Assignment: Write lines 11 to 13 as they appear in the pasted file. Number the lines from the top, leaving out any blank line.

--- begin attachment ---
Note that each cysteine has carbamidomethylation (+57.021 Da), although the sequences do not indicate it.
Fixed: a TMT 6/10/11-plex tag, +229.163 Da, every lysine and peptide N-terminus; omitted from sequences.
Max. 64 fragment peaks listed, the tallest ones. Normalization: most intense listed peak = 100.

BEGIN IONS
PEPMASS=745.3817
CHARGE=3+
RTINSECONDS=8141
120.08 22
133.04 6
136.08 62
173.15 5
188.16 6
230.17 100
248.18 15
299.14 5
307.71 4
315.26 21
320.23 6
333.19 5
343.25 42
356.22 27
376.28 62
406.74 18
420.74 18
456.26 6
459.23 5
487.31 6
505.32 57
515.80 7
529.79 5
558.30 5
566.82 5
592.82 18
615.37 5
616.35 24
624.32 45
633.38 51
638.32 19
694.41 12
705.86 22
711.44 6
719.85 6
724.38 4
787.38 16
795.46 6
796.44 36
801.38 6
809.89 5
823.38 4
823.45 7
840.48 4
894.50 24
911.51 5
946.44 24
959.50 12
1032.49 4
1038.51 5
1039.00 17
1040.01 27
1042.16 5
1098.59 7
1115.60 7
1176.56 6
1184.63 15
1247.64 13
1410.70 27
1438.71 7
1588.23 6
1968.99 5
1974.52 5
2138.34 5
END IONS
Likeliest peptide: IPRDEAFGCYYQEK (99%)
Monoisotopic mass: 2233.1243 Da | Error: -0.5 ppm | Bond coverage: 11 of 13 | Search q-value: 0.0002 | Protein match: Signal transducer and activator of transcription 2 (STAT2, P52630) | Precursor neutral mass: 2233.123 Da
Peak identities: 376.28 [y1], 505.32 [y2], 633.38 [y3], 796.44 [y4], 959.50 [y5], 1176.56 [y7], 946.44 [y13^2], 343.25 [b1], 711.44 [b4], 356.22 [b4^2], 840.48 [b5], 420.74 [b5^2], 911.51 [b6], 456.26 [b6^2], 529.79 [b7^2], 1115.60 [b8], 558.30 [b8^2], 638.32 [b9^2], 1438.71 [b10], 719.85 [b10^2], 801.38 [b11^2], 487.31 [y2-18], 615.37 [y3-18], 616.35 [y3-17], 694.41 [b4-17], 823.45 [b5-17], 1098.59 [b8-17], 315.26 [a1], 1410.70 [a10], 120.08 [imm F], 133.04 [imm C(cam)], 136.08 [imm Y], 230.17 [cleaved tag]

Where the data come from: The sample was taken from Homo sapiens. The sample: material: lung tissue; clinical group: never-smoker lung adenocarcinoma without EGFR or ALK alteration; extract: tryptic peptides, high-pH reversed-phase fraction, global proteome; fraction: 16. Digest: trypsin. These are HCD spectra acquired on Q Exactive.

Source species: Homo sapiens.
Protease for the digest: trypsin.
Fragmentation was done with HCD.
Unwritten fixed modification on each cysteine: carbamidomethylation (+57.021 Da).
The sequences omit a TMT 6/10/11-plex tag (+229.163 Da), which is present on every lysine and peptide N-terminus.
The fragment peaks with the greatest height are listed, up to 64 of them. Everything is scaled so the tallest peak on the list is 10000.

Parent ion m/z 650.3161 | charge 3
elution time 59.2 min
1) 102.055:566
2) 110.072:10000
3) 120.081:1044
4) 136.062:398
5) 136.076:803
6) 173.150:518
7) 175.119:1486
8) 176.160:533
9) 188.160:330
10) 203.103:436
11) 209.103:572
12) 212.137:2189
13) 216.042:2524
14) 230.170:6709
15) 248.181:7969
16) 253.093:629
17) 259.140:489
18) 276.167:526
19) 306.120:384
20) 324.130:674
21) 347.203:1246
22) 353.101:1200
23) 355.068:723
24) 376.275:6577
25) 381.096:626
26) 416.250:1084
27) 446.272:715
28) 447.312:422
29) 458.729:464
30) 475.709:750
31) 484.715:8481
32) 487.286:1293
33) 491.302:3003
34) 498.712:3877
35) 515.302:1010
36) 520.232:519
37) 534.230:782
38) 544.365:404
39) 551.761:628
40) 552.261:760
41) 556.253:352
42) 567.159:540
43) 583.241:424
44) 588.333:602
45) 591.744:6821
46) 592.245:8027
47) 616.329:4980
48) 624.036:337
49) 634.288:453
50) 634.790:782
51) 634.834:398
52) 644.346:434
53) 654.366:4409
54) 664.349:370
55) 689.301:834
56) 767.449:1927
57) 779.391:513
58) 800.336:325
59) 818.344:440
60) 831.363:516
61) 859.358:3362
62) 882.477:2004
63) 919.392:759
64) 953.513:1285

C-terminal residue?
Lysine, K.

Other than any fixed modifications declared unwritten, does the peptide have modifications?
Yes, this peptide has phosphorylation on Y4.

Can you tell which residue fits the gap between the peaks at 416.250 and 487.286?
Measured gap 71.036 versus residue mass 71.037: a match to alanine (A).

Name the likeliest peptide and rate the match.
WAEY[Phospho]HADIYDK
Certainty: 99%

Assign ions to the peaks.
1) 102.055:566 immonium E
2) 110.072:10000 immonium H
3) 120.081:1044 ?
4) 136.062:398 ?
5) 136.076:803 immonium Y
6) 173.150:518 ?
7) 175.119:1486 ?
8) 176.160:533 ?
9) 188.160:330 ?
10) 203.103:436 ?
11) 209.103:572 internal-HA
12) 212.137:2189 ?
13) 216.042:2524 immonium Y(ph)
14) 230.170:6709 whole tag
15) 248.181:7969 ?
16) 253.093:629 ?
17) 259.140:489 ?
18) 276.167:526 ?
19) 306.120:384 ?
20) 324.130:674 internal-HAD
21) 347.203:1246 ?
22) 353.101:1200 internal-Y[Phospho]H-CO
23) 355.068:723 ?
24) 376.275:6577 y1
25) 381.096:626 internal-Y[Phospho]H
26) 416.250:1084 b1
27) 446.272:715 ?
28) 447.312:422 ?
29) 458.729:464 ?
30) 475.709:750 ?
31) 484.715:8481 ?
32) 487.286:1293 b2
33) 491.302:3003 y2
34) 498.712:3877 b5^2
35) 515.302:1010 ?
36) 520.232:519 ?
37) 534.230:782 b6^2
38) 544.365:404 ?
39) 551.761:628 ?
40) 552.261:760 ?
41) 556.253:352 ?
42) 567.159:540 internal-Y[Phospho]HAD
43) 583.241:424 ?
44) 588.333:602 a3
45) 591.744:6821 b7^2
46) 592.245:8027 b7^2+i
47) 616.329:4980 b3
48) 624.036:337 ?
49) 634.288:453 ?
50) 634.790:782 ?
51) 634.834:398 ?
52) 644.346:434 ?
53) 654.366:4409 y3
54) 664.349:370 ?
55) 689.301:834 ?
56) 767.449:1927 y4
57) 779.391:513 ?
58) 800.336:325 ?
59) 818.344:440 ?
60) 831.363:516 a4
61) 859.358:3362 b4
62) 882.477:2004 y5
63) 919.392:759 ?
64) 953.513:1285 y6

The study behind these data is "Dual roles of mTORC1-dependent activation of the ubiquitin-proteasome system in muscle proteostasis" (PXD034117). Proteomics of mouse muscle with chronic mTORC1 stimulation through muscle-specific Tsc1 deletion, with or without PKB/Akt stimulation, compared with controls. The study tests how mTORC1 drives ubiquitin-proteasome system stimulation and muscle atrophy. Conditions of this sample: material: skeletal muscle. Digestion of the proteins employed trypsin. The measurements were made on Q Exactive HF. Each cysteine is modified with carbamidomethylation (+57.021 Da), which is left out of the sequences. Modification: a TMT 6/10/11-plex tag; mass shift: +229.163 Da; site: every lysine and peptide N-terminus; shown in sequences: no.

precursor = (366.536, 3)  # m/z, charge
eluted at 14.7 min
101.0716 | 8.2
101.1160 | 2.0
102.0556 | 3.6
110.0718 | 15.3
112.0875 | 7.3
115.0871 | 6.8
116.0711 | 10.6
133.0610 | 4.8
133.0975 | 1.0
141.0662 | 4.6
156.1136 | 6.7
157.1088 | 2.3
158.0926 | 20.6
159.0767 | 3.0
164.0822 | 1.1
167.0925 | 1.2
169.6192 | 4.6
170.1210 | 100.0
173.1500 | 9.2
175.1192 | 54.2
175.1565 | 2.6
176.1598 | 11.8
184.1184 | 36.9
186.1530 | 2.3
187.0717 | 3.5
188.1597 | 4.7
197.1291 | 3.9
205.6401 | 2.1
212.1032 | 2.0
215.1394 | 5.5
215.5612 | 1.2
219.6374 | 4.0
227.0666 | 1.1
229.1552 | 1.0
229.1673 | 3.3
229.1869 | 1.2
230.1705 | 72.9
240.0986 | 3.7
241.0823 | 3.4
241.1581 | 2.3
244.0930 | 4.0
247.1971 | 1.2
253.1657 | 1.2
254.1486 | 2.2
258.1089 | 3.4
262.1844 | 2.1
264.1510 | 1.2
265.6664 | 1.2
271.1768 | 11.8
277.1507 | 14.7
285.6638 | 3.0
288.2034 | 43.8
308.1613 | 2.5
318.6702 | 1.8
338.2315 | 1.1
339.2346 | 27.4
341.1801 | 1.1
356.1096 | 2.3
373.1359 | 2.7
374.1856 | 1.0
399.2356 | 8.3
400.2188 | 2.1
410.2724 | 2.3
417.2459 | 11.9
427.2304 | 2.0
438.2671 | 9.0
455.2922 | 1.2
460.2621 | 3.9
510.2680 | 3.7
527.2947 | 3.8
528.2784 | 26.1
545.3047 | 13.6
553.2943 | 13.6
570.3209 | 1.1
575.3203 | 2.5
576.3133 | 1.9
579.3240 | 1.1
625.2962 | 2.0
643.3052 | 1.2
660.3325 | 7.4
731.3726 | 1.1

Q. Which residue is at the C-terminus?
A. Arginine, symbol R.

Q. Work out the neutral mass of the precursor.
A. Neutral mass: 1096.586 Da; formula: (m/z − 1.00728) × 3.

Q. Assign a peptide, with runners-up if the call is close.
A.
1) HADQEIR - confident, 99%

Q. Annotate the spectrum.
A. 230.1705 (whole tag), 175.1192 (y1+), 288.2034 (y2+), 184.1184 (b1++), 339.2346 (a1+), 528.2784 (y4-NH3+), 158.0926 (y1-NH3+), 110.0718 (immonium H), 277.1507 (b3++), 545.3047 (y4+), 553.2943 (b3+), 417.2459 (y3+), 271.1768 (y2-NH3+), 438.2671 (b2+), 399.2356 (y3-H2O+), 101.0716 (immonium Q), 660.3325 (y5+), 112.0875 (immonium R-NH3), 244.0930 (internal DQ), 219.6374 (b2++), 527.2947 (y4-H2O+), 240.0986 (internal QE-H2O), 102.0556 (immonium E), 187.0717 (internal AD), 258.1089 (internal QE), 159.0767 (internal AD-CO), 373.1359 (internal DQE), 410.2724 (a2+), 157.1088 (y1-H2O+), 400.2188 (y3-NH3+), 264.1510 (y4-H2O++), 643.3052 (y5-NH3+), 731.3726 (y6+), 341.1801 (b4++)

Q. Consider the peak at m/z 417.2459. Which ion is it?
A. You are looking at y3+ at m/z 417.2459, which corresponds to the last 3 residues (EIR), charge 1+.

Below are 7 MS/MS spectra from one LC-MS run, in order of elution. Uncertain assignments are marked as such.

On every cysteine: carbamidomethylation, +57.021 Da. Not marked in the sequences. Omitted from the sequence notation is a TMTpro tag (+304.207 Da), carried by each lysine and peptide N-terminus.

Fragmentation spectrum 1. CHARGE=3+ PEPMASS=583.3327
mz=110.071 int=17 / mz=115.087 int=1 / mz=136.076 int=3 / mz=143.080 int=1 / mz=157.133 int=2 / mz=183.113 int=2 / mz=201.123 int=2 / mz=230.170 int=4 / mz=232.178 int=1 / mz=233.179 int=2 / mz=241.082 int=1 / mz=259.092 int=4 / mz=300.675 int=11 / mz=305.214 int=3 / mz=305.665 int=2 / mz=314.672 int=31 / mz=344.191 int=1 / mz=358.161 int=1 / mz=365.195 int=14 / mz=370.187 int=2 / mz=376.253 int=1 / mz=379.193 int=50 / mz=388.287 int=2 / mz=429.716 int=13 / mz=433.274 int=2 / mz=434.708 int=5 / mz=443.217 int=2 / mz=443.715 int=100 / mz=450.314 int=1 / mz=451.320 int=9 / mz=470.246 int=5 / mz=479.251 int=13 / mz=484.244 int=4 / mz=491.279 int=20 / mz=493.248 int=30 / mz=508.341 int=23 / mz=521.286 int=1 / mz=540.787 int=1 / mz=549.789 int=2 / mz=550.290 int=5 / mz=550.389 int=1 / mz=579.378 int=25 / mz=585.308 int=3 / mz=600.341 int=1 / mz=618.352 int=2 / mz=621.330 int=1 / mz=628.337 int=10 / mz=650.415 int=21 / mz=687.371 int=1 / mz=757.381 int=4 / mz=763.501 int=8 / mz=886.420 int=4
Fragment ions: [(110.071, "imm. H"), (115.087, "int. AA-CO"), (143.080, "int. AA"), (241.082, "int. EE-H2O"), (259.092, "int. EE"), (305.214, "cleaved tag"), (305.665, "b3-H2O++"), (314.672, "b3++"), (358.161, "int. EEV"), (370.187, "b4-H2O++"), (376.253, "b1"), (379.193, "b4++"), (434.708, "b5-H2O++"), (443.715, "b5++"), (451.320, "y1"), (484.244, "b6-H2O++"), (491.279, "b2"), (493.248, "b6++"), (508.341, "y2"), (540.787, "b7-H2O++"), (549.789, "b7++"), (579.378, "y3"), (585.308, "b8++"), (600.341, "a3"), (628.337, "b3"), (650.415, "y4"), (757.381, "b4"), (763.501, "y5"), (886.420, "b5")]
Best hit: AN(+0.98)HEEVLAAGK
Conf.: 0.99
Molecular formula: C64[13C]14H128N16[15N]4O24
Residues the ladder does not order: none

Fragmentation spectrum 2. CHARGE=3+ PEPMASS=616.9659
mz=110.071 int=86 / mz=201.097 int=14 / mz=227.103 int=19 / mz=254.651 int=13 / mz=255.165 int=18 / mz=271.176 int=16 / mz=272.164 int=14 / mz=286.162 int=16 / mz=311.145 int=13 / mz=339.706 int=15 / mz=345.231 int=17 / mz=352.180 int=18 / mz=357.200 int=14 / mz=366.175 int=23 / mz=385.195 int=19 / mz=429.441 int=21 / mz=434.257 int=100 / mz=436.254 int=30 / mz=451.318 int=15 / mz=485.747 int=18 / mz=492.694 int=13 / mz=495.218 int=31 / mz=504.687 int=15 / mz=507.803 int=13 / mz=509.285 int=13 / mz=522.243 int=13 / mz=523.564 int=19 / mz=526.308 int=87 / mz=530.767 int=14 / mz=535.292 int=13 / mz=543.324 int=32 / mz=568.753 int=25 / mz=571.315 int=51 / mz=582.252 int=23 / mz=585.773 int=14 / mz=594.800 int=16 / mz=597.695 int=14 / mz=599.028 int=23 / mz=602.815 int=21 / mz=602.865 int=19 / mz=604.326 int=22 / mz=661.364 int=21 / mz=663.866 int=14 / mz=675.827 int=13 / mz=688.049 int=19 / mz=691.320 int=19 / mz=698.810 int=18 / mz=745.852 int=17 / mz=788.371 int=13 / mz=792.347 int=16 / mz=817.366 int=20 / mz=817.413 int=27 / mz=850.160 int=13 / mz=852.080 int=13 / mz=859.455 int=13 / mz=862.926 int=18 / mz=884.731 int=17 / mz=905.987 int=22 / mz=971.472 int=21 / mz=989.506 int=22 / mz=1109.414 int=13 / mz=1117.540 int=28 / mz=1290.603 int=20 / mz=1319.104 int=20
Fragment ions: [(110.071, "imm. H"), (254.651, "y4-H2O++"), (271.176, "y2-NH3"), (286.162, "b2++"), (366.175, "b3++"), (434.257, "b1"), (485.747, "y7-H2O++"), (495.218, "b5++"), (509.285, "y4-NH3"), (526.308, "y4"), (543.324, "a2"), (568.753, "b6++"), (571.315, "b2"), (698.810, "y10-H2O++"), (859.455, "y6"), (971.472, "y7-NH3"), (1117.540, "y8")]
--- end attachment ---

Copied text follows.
173.15 5
188.16 6
230.17 100